Copper cable theft from last April to January had cost Telkom R863 million, the utility said yesterday.

The telecoms parastatal said the "alarming surge" in cable theft was the biggest inhibitor in its capability to improve service levels.

"The increase in copper cable theft is creating an environment of a rapidly deteriorating service quality and is severely affecting the delivery of sustainable services to customers," said the operations chief, Motlatsi Nzeku.

"In many high-theft areas, cable is repeatedly stolen, sometimes within days after replacements or repairs," he said. "We are observing a new trend in the deliberately determined cycle of theft. This is damaging businesses, depriving our customers of a basic service and, in some cases, adversely affecting their security."

Of the total cost, more than R200 million went to replace cable. Revenue loss to December was estimated at R520 million, and about R105 million was the cost for cable security.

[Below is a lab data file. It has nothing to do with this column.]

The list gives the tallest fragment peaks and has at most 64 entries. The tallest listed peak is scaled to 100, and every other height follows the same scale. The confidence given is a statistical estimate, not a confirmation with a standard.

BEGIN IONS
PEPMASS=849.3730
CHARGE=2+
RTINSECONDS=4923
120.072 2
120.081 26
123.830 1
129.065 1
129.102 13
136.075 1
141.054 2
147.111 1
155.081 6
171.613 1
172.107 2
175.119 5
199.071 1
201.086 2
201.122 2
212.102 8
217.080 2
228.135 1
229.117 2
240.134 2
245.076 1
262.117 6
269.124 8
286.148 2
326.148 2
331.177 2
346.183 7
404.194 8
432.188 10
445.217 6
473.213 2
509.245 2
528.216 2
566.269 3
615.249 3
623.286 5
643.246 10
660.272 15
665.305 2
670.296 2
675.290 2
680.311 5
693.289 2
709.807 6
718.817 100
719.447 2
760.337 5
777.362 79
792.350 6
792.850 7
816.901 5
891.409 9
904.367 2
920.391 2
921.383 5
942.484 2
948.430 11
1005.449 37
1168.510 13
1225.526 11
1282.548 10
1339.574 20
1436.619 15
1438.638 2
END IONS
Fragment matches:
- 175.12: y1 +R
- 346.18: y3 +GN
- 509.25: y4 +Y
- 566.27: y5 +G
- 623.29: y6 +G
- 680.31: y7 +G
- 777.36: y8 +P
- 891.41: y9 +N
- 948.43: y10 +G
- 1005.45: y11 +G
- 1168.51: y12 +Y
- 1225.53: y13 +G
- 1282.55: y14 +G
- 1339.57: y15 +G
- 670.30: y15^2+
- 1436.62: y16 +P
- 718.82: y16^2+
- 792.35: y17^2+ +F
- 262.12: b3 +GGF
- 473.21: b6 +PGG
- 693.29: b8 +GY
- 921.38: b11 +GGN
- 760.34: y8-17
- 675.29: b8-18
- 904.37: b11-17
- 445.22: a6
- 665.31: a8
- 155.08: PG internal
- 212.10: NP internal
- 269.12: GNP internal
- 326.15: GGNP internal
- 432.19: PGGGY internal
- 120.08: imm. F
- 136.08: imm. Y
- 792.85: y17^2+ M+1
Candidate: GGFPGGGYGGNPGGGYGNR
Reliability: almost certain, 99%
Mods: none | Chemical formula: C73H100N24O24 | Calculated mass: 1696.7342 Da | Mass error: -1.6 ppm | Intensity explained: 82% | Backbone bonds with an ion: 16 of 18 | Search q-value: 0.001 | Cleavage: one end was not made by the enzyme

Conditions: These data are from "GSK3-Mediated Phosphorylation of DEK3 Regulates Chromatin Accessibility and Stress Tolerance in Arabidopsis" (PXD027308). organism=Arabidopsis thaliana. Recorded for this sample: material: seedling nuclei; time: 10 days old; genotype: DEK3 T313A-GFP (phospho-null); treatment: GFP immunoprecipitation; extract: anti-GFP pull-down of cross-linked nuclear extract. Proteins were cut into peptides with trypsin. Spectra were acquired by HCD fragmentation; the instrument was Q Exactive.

Nzeku said Telkom would continue to "fight back" by installing alarms on critical and sensitive cable routes; by employing armed security firms; by implementing wireless technologies as alternatives; and, by assessing vulnerable aerial cable routes and, where feasible, relaying these underground.

The firm would work with the Non-Ferrous Theft Combatting Committee, run a national campaign to publicise its toll-free crime report line and engage with the government and relevant stakeholders.

Since routes had been fitted with alarms, 1 043 arrests has taken place and 157 people had been convicted, Nzeku said, but theft was still "spiralling out of control" and criminals had become more daring. - Sapa, With additional reporting by Thabiso Mochiko